Letters

School for scandal
As a guest-substitute language-arts and college-prep teacher at Townview Magnet Center ["The truth about Townview," March 14] for an extended assignment shortly after the school opened last September, I got a bird's-eye view of the excitement, concerns, and challenges the students and teachers experienced as they embarked on a brand-new year at a very special school.

My students were candid about their opinions as they wrote of their likes and dislikes about their new school for a language-arts composition assignment. They were apparently just beginning to notice the problems that were soon to erupt into front-page headlines as the wonderful Talented and Gifted (TAG) School attempted to blend with the other five mainstream magnet schools contained at Townview, but as a teacher, I noticed right away.

In one of my PSAT elective classes (where students study how to do well on college entrance exams), only one student passed a difficult vocabulary test: She quickly completed the test and made a 100 while all the other students failed the test after struggling on it most of the period. It was an awkward moment for her and everyone in the class--even me--when the grades were revealed. The other students seemed amazed and confused at the exam's outcome.

Encouraging and nurturing excellence is unrelated to race; academic success comes in every color and is largely dependent on many factors, including parental inspiration, exemplary study habits, and a thirst for learning.

Without an environment that challenges the excellence that distinguishes the academically accomplished student, these brilliant but angry minds can often be seen to languish and ultimately deteriorate into apathetic young men and women who drift and then are lost forever. The fact that minority students--African-American, Hispanic, and Asian-Oriental--constitute the majority of the TAG school students at Townview is proof positive that the protests that disrupted this educational facility have been self-serving and agenda-driven.

Though no one should doubt John Wiley Price's dedication to his perceived goals, neither he, nor former Townview principal Ora Lee Watson, nor any other one person or interest group should be allowed to obliterate the only DISD high school rated exemplary by the Texas Education Agency: a jewel to be polished, not crushed.

The Observer's article on Townview's problem was a thorough and, from what I observed, accurate analysis of the dilemma facing Townview. Acknowledging the simple but inescapable fact that some students are considerably more academically accomplished than others--for whatever reasons--is a reality no amount of protesting, rationalizing, or ignoring will change.

Gilda Garrison
Dallas

I am simply appalled over Laura Miller's overtly biased report on the Townview magnet-school situation. She presented the usual banal, white-supremacy propagandist point of view in which the whites are magnanimous saints and the blacks are bombastic villains.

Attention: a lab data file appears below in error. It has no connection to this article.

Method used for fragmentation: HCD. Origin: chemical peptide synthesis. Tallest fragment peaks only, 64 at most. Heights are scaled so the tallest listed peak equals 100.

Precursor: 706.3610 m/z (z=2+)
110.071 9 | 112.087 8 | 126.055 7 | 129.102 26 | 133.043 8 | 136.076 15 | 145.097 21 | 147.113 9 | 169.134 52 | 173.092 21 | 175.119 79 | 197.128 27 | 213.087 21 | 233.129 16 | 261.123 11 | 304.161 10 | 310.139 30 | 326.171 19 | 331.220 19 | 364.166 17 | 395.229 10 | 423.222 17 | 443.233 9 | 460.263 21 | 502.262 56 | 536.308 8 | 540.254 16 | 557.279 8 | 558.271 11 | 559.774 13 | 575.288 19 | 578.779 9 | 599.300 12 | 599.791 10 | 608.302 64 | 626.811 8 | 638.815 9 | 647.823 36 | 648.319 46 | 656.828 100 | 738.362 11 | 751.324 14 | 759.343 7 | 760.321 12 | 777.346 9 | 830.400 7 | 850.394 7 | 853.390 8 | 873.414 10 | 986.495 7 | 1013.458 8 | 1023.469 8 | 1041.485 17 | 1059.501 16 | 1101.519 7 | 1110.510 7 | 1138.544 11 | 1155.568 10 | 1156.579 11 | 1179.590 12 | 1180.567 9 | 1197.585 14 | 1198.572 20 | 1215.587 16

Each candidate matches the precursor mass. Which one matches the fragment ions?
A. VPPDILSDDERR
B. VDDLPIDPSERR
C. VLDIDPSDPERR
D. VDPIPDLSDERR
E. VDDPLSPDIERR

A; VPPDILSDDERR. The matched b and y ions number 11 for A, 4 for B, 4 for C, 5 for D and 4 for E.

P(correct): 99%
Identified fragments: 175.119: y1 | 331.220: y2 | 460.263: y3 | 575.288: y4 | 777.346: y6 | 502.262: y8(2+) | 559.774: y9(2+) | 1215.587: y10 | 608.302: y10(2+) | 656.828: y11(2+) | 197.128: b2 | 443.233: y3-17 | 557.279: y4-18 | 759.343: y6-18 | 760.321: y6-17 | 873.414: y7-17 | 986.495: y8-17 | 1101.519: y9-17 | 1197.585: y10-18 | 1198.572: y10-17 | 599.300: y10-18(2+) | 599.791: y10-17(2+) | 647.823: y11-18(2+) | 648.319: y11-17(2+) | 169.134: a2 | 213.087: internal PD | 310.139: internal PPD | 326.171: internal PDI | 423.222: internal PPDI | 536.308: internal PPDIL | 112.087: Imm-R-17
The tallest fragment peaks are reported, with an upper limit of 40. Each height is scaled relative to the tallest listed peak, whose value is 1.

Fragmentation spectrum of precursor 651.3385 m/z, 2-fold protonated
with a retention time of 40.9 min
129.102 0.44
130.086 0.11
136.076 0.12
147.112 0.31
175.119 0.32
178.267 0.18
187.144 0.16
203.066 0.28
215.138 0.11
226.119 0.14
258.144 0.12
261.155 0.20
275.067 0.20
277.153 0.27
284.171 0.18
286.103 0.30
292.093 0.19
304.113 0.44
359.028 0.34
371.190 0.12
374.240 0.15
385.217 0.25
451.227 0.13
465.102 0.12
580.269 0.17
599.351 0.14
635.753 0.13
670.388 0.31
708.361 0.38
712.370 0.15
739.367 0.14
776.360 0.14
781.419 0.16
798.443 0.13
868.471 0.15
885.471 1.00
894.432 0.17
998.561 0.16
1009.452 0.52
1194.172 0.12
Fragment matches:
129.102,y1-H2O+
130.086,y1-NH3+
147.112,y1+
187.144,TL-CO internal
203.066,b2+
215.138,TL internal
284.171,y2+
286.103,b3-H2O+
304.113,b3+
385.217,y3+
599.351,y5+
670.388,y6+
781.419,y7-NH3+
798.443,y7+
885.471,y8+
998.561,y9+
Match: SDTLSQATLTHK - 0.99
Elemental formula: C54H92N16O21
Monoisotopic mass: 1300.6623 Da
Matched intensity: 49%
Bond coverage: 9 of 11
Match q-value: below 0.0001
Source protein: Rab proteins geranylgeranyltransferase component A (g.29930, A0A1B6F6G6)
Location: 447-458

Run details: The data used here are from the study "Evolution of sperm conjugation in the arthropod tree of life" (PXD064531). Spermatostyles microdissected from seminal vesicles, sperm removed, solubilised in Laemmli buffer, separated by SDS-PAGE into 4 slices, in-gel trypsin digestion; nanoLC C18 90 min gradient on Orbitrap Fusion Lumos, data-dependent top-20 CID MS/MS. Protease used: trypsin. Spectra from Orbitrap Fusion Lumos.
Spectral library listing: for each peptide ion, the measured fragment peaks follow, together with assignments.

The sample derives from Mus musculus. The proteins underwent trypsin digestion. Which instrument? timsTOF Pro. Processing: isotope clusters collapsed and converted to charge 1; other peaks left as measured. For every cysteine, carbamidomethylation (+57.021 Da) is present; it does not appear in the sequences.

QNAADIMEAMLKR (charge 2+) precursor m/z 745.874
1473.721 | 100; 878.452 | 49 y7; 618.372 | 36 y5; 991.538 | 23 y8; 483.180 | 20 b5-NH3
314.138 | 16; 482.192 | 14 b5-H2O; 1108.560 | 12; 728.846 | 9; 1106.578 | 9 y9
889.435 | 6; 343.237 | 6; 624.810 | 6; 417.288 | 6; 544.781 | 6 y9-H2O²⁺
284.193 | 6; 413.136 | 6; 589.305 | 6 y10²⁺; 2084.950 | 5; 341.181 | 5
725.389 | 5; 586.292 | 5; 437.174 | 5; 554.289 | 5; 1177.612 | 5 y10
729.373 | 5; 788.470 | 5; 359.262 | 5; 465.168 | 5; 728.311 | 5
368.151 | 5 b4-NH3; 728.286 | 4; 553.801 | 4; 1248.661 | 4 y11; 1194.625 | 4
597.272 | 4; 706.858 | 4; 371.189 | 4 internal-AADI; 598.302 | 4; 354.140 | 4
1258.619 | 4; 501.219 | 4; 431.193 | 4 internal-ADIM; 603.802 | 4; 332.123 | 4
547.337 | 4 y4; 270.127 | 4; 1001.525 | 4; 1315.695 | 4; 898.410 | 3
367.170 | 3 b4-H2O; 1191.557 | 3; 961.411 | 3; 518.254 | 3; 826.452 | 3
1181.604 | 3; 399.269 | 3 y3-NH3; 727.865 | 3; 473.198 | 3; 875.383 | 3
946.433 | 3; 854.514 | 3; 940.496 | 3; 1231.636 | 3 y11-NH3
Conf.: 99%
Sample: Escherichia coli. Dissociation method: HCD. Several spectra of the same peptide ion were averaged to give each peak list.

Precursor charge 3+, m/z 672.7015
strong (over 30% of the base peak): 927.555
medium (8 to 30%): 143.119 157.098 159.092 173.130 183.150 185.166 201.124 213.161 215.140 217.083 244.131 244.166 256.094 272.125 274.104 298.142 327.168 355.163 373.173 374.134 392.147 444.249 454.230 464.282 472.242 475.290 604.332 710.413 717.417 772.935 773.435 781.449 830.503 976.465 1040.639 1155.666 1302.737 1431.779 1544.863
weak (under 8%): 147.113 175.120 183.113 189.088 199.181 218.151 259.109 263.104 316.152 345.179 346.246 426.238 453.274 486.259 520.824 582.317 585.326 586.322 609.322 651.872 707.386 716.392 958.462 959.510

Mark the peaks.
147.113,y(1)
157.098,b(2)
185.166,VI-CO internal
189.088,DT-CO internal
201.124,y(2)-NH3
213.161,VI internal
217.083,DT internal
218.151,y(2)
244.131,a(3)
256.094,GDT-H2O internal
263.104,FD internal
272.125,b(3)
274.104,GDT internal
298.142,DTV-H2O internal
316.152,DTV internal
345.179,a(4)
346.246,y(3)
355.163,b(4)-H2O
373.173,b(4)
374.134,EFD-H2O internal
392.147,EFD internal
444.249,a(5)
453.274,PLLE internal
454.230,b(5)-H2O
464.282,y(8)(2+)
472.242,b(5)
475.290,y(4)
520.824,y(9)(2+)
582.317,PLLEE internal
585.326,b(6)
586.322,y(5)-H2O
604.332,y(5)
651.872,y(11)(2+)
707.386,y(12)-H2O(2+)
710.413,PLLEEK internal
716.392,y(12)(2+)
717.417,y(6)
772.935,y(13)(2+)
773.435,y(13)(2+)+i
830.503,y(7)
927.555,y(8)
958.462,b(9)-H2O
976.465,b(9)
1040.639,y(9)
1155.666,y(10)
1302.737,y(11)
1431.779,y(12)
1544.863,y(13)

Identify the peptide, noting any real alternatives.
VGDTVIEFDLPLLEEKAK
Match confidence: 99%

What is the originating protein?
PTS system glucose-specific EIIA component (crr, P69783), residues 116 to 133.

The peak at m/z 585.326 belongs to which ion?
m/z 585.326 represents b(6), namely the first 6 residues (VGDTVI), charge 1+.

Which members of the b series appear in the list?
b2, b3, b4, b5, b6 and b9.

The Dallas Observer and Laura Miller have lost both respect and credibility with me. This invidiously contrived report is a poor example of fair and objective journalism. The real truth about Townview is yet to be told.

Lorraine Myers
Dallas

I graduated from TAG in 1989. When I went on to SMU, I was better prepared academically than many students, even those from prestigious private schools. But beyond that, I was prepared for life. At SMU I fought racial injustice by protesting the Confederate flag's use by one of the fraternities there, I majored in African-American Studies and minored in Asian Studies, and I am a proud member of an African-American sorority. I am also white. Does it sound like TAG created a racist out of me?

While I was at TAG, Ms. Feibelman was a history teacher. She was a "throw away the textbook" kind of teacher who taught us that the people making history are not always the ones writing it. She encouraged cultural exploration and taught everyone to be proud of their roots. Does this sound like an elitist teacher?

TAG students and parents do not suggest they are better than others. They simply demand that their special needs and talents be met. Is this any different from students at the Arts Magnet? Would John Wiley Price suggest that the brilliant jazz students there be required to sit in classes with students who were not on their level? Would that create a better environment for either group?

I grew up in Dallas watching Mr. Price and his flock of followers stick their opportunistic feet in their mouths all the time. I never did anything, though, and now TAG and its students are paying the price. I did not fight stupidity head-on, and now it has grown and festered into a disease that threatens something I cherish. You can bet I will not let it happen anymore, even if I have to do it from afar.

Barbara Bartsch-Allen
Washington,

 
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